Multi-talented Staten Island Wu warrior RZA, who plays Sunday night in San Francisco at Mezzanine on a bill along with Pariah and DJ Radius and others, has just dropped the album soundtrack to the Spike TV animated show Afro Samurai Resurrection on TVT. Meanwhile from Calgary, Canada comes the talented duo of Dragon Fli Empire, which is DJ Cosm and Teekay. The pair have been putting it down for a minute in their homeland. Both their 2004 release Conquest and their 2006 album Invasion got warm responses. On their new 2009 album Redefine they are joined by several guests, including fellow Canadian Cadence Weapon and Bay Area resident emcee Raashan Ahmad (of solo and Crown City Rockers fame) who joins them on "Ride On" -- one of the best tracks on the album. Other good cuts on the 14 track CD include "Just That Nice."
mic crenshaw thinking out loud
Out of Portland, Oregon come two great yet stylistically very different emcees: Sapient and Mic Crenshaw. Mic Crenshaw's Thinking Out Loud on Focused Noise is the debut solo release by the emcee who has built a fan base as part of Suckapunch, Hungry Mob, and Cleveland Steamers. Although associated with the Northwest's hip-hop scene, the artist is not from there originally. Born and raised in Chicago (Southside), he moved to Portland via Minneapolis. As much an activist as an emcee, Crenshaw is a founding member of Anti Racist Action and the famed Minneapolis anti-racist skinhead crew, The Baldies. He is also reportedly co-founder of a non-profit caled Global Farm which has been instrumental in setting up computer centers for Iraqi refugees, as well as for disadvantaged youth in Burundi in Central Africa. Not surprisingly then, Crenshaw's new album addresses some of the issues that are close to his heart. On the album he is joined by another politically minded hip-hopper, Stic Man of Dead Prez. Other guests include Nightclubber Lang of Boom Bap Project.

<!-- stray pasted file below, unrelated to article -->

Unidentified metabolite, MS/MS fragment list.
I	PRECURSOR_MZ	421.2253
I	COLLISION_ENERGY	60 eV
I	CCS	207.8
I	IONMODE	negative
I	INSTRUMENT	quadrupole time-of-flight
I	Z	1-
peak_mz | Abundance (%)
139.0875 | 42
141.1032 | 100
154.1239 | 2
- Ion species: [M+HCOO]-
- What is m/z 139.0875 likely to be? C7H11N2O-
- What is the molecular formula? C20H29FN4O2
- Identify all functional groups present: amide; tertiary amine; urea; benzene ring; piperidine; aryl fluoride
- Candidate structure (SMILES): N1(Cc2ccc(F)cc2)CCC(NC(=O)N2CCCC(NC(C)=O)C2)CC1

Meanwhile, Portland emcee/producer Sapient's Letterhead is a refreshingly original sounding new hip-hop album. To date he is best known as part of the Northwest crew Sandpeople, whose members Ethic and Onlyone each make cameos here, and whose most recent release, Honest Rocket, released last May featuring The Grouch and Sean Price, got quite a good buzz.  Letterhead is even better and proves how sometimes when the emcee is also the producer things can really click perfectly. Sapient doesn't even try to adhere to the unwritten rule of only digging in the funk and breaks crates for his soundscapes. Instead he has an arsenal of unconventional samples and sounds, like the bugged out computer effects on the song "Stay Connected," to draw from and funnel into the mix and still have them come out hip-hop sounding.